10. Sergey Brin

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Sergey Brin is the cofounder of Google and also happens to be a refugee who immigrated with his family to the U.S. from the Soviet Union when he was six. In response to the executive order, Brin said, “I came here to the U.S. at age six with my family from the Soviet Union, which was at that time the greatest enemy the U.S. had… It was a dire period, the Cold War, as some people remember it. It was under the threat of nuclear annihilation. And even then the U.S. had the courage to take me and my family in as refugees.”

11. Ruth Westheimer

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Ruth Westheimer, known as Dr. Ruth, is a psychologist, sex expert and media personality. She was born in Germany to Orthodox Jews and was sent to Switzerland in 1939 after her father was taken into custody by Nazis. Her parents both eventually died in the Holocaust. She emigrated to the U.S. in 1956 and still lives in Washington Heights to this day. She is famous for her books and radio talk shows about sex. The New York Times described her as a “cultural icon… [who] ushered in the new age of freer, franker talk about sex on radio and television.”

12. Freddie Mercury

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Freddie Mercury, the lead vocalist and songwriter of Queen, was born in the British protectorate of Sultanate of Zanzibar, East Africa. His family fled to England when he was 17 to escape the dangers of the Zanzibar Revolution. Mercury wrote some of Queen’s most popular hits, including “Bohemian Rhapsody” and “We Are the Champions” before dying in 1991 from complications from AIDS.

13. M.I.A.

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Mathangi “Maya” Arulpragasam (better known by her stage name M.I.A.) is an English-Tamil rapper and singer/songwriter. She was born in London, but her family relocated to Sri Lanka. After the Sri Lankan Civil War, her family went into hiding before moving back to London. She has been outspoken about her experience as a refugee and has channeled it into her art, including the music video for her song “Borders.” Speaking to The Guardian in 2005, M.I.A. said, “I was a refugee because of war and now I have a voice in a time when war is the most invested thing on the planet. What I thought I should do with this record is make every refugee kid that came over after me have something to feel good about.” M.I.A. has received acclaim and numerous awards for her music, and she is also involved in activism, politics and philanthropy.

14. Regina Spektor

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Regina Spektor is a singer/songwriter and pianist who was born in the Soviet Union. Her family immigrated to the U.S. when she was nine to escape the discrimination Jews were experiencing in the Soviet Union. Her music has earned widespread acclaim and awards, and she is also known for being an active philanthropist. Spektor has performed to raise funds for causes such as Haiti, Darfur, Tibet, and HIAS, the organization that helped her family emigrate from the Soviet Union.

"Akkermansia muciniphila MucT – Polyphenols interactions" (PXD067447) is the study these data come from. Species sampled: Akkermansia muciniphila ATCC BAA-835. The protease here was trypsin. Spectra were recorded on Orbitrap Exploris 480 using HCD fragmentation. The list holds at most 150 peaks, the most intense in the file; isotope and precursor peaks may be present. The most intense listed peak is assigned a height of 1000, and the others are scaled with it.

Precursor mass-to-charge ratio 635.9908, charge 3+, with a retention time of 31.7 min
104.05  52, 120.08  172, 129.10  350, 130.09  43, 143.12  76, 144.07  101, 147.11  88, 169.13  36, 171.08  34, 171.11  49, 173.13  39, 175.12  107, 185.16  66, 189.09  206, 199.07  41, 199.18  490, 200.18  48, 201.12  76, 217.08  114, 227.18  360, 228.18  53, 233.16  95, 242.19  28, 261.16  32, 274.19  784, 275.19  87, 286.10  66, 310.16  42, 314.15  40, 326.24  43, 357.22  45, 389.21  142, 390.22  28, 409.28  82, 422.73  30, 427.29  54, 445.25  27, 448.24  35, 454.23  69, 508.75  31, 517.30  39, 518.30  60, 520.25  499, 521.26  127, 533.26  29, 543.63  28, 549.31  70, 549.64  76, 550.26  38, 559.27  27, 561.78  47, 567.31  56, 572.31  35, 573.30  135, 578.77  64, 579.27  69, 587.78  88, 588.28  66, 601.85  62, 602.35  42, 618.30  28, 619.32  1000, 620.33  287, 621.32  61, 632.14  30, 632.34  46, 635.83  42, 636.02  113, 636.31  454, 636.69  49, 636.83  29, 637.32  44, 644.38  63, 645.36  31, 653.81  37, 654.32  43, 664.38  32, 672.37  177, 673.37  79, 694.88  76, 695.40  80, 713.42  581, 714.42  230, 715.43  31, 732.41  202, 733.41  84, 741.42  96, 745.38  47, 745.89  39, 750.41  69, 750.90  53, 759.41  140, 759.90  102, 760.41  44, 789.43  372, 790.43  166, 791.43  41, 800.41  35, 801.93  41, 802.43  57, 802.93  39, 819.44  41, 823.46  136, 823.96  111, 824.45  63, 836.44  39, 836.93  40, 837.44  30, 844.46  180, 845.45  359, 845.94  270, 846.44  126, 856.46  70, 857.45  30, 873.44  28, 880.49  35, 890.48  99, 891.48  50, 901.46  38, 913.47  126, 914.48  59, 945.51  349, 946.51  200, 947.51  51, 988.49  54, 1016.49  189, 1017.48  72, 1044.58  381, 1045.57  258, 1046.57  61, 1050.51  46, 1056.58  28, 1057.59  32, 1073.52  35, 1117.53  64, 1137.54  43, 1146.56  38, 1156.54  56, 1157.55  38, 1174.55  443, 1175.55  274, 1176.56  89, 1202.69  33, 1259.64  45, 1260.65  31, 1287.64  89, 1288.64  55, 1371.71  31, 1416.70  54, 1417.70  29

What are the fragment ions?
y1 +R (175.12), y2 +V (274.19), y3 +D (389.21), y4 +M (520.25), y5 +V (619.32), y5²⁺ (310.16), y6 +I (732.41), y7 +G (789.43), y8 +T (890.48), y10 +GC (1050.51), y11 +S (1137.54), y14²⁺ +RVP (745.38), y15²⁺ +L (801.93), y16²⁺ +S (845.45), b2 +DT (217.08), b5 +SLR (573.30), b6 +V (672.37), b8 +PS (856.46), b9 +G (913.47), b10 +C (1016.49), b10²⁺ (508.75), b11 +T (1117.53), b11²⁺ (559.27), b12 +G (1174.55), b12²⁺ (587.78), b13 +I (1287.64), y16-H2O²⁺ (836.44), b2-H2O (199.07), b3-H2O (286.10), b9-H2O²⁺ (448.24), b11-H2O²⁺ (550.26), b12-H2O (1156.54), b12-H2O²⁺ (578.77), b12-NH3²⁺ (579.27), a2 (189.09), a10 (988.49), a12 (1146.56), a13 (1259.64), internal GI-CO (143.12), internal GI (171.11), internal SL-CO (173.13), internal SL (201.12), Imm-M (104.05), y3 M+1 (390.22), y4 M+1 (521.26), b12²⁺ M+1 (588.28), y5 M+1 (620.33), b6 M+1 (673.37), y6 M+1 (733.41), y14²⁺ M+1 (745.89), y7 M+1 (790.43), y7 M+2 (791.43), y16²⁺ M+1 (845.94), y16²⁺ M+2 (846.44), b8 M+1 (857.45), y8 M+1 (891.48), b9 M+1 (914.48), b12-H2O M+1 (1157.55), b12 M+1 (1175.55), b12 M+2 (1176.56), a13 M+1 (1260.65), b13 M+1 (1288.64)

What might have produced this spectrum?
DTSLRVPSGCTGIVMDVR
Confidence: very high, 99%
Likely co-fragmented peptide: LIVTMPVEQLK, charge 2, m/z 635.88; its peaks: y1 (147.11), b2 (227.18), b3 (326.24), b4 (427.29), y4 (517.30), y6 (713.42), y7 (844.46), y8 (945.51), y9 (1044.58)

15. Mila Kunis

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The American actress Mila Kunis was born in Ukraine but moved to the U.S. with her family when anti-Semitic sentiments started to create a threat. Speaking to Glamour about recent sentiment against refugees, Kunis said, “We came here on a religious-refugee visa, and I’m not going to blow this country up. I’m clearly paying taxes. I’m not taking anything away. So the fact that people look at what’s happening and are like, ‘Pfft, they’re going to blow sh-t up’? It saddens me how much fear we’ve instilled in ourselves.” Her husband, Ashton Kutcher, also took to Twitter after the executive order to voice his anger: “My wife came to this country on a refugee visa in the middle of the Cold War! My blood is boiling right now!” He continued, “We have never been a nation built on fear. Compassion that is the root ethic of America. Our differences are fundamental [to our] sustainability.”

This is just a small number of the famous refugees who were persecuted and uprooted before bestowing their talent, intellect and work ethic upon their adopted countries. We cannot overlook the countless contributions refugees have made to the U.S. and the world. end